Fin Whale or Finback Whale or Common Rorqual * Vinwalvis * Balaenoptera Physalus

It can be found in both polar and tropical seas in all the major oceans.

The fin whale was widely hunted during the 20th century, just like all other great whales. It is therefore a threatened species. Between 1905 and 1976, it is estimated that about 725,000 fin whales were hunted from the Southern Hemisphere; as of 1997, only 38,000 remained.

Adult males and females are roughly 18.5 and 20 meters (61 and 66 feet) in length and weigh an average of 38.5 and 50.5 tonnes, respectively.

Male whales emit low-frequency, lengthy, loud sounds like other whale species do. The lowest-frequency noises produced by any animal are the vocalizations of blue and fin whales.

The killer whale is the only known predator of the fin whale. A fin whale was killed at the Canal de Ballenas, Gulf of California, in October 2005 after being pursued for almost an hour by 16 killer whales. Before departing the location, they fed on its sinking body for roughly fifteen minutes.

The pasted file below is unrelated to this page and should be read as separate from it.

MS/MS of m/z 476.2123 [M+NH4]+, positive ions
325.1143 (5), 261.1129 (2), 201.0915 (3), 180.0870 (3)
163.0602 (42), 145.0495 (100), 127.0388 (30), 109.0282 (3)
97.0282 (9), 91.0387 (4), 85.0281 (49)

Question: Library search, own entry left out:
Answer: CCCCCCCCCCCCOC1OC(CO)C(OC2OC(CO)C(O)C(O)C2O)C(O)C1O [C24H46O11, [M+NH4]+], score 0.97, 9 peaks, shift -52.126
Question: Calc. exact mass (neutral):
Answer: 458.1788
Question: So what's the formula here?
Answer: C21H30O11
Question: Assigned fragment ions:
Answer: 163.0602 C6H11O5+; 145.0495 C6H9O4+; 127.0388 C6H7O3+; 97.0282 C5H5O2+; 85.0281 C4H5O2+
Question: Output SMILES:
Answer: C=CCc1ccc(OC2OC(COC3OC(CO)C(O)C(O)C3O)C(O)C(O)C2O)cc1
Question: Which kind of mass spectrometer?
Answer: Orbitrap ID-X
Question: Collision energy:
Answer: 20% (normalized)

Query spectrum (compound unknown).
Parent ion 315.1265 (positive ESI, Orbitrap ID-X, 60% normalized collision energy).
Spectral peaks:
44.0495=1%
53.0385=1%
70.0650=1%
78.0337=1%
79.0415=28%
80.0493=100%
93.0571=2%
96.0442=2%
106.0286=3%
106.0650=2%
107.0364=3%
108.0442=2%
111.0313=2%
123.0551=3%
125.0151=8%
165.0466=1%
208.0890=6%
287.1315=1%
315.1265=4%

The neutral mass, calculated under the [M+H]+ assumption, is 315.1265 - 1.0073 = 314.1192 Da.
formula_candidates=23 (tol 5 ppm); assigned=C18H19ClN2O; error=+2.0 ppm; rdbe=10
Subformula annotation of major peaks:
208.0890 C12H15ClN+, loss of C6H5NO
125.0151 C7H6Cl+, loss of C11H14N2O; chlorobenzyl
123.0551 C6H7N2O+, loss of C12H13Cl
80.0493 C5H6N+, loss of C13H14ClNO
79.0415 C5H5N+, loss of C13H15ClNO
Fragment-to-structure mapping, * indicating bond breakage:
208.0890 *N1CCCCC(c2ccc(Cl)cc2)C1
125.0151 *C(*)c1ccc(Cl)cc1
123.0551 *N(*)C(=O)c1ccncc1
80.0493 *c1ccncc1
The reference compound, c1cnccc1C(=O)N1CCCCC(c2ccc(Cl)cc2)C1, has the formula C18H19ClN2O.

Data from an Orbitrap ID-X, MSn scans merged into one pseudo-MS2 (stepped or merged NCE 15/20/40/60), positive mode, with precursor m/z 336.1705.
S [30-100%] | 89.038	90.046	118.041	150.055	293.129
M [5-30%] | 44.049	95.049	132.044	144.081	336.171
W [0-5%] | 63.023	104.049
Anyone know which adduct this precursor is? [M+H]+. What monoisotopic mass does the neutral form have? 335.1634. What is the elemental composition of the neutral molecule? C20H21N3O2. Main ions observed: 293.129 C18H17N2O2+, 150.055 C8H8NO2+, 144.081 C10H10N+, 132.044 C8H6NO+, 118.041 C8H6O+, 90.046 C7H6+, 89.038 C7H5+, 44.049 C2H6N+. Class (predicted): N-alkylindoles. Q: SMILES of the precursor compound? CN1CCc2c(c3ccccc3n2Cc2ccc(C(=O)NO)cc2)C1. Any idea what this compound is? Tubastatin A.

The animal can swallow up to 70 cubic meters (18,000 US gal; 15,000 imp gal) of water in one gulp when it opens its jaws while swimming at about 11 km/h (6.8 mph). It then closes its jaws and forces the water through its baleen (their filter system), allowing the water to escape while leaving their prey behind.

In order to gather krill, the whale regularly dives to depths of more than 200 m (660 ft), doing an average of four "lunges" every dive. The whale consumes about 10 kg (22 lb) of food with each gulp. Every day, a whale can eat up to 1,800 kg (4,000 lb) of food.

The majority of fatalities are caused by collisions with ships. They contribute significantly to the stranding of big whales in various regions. The majority of fatalities are brought on by large, swift ships over or close to continental shelves.
Other Common Names
Common Finback
Common Roqualor Fin Whale
Common Rorqual
Fin Whale
Fin-backed Whale
Finback Whale
Herring Whale
Razorback Whale